"Ronnie and I always waited until everything was decided, and then we endorsed," the Republican matriarch said in March. "Well, obviously this is the nominee of the party." They were the only words she would speak during the five-minute photo op.
In a written statement, she described McCain as "a good friend for over 30 years." But that friendship was strained in the late 1970s by McCain's decision to divorce his first wife, Carol, who was particularly close to the Reagans, and within weeks marry Cindy Hensley, the young heiress to a lucrative Arizona beer distributorship.
The Reagans rushed to help Carol, finding her a new home in Southern California with the family of Reagan aide Edwin Meese III and a series of political and White House jobs to ease her through that difficult time.
McCain, who is about to become the GOP nominee, has made several statements about how he divorced Carol and married Hensley that conflict with the public record.
In his 2002 memoir, "Worth the Fighting For," McCain wrote that he had separated from Carol before he began dating Hensley.
"I spent as much time with Cindy in Washington and Arizona as our jobs would allow," McCain wrote. "I was separated from Carol, but our divorce would not become final until February of 1980."
An examination of court documents tells a different story. McCain did not sue his wife for divorce until Feb. 19, 1980, and he wrote in his court petition that he and his wife had "cohabited" until Jan. 7 of that year or for the first nine months of his relationship with Hensley.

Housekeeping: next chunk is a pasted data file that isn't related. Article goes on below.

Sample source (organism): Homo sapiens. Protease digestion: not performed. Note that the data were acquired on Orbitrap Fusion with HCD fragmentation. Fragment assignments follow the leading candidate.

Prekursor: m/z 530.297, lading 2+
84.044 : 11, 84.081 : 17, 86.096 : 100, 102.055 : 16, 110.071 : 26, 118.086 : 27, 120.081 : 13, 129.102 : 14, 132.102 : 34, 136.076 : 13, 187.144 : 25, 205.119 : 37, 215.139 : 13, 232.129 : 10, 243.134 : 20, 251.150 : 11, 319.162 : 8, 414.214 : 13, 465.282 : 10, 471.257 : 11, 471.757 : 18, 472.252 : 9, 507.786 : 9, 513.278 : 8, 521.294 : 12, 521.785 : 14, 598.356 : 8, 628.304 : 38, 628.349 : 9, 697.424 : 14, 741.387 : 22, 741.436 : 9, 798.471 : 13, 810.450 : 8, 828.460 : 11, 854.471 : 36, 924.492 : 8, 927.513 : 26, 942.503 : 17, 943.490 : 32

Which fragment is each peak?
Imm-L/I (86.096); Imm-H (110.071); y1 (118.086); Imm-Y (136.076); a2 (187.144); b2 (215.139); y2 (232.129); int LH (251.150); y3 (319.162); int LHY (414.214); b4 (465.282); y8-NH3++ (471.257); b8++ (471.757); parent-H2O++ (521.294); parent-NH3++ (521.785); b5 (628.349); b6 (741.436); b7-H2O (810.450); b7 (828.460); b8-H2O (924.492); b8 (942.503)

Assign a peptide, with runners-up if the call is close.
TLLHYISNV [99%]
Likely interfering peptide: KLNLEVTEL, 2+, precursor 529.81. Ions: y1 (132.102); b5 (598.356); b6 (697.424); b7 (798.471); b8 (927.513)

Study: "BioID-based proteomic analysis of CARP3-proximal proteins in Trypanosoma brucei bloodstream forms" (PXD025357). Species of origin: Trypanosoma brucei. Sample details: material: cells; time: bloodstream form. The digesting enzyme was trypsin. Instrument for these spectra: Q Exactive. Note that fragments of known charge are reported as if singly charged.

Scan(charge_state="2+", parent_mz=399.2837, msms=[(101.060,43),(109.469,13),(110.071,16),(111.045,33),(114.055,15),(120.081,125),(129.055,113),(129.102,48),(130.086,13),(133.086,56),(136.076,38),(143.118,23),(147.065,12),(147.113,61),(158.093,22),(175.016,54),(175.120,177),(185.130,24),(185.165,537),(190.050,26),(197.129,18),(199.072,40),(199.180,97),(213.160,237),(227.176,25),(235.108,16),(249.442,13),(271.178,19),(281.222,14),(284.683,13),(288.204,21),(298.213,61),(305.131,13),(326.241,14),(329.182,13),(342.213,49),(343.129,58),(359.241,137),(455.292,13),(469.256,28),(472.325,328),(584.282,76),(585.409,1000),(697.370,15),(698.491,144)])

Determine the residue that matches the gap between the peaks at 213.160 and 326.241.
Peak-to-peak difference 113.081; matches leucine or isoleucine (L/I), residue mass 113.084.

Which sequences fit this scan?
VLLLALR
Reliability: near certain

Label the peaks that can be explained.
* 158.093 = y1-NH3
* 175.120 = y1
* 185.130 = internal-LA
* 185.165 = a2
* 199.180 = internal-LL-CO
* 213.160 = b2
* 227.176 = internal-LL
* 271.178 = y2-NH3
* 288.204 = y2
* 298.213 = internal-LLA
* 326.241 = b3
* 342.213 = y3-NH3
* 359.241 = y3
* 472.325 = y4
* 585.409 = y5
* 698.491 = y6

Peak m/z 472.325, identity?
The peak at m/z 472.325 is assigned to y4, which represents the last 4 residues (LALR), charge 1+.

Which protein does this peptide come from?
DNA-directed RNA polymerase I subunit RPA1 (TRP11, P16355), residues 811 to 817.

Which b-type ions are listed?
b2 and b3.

Although McCain suggested in his autobiography that months passed between his divorce and remarriage, the divorce was granted April 2, 1980, and he wed Hensley in a private ceremony five weeks later. McCain obtained an Arizona marriage license on March 6, 1980, while still legally married to his first wife.
Until McCain filed for divorce, the Reagans and their inner circle assumed he was happily married, and they were stunned to learn otherwise, according to several close aides.
"Everybody was upset with him," recalled Nancy Reynolds, a top aide to the former president who introduced him to McCain.
By contrast, some of McCain's friends, including the Senate aide who was at the reception where McCain first met Hensley, believed he was separated at that time.
Albert "Pete" Lakeland, the aide who was with McCain at the reception in Hawaii in April 1979, said of the introduction to Hensley: "It was like he was struck by Cupid's arrow. He was just enormously smitten."
As the pair began dating, Lakeland allowed them to spend a weekend together at his summer home in Maryland, he said.
The senator has acknowledged that he behaved badly, and that his swift divorce and remarriage brought a cold shoulder from the Reagans that lasted years.
In a recent interview, McCain said he did not want to revisit the breakup of his marriage. "I have a very good relationship with my first wife," he said. In his autobiography, he wrote: "My marriage's collapse was attributable to my own selfishness and immaturity. The blame was entirely mine."
Tucker Bounds, a McCain campaign spokesman, said: "Of course we will not comment on the breakup of the senator's first marriage, other than to note that the senator has always taken responsibility for it."
Carol McCain did not respond to a request for an interview.
About all she has ever said is this to McCain biographer Robert Timberg: "John was turning 40 and wanting to be 25 again."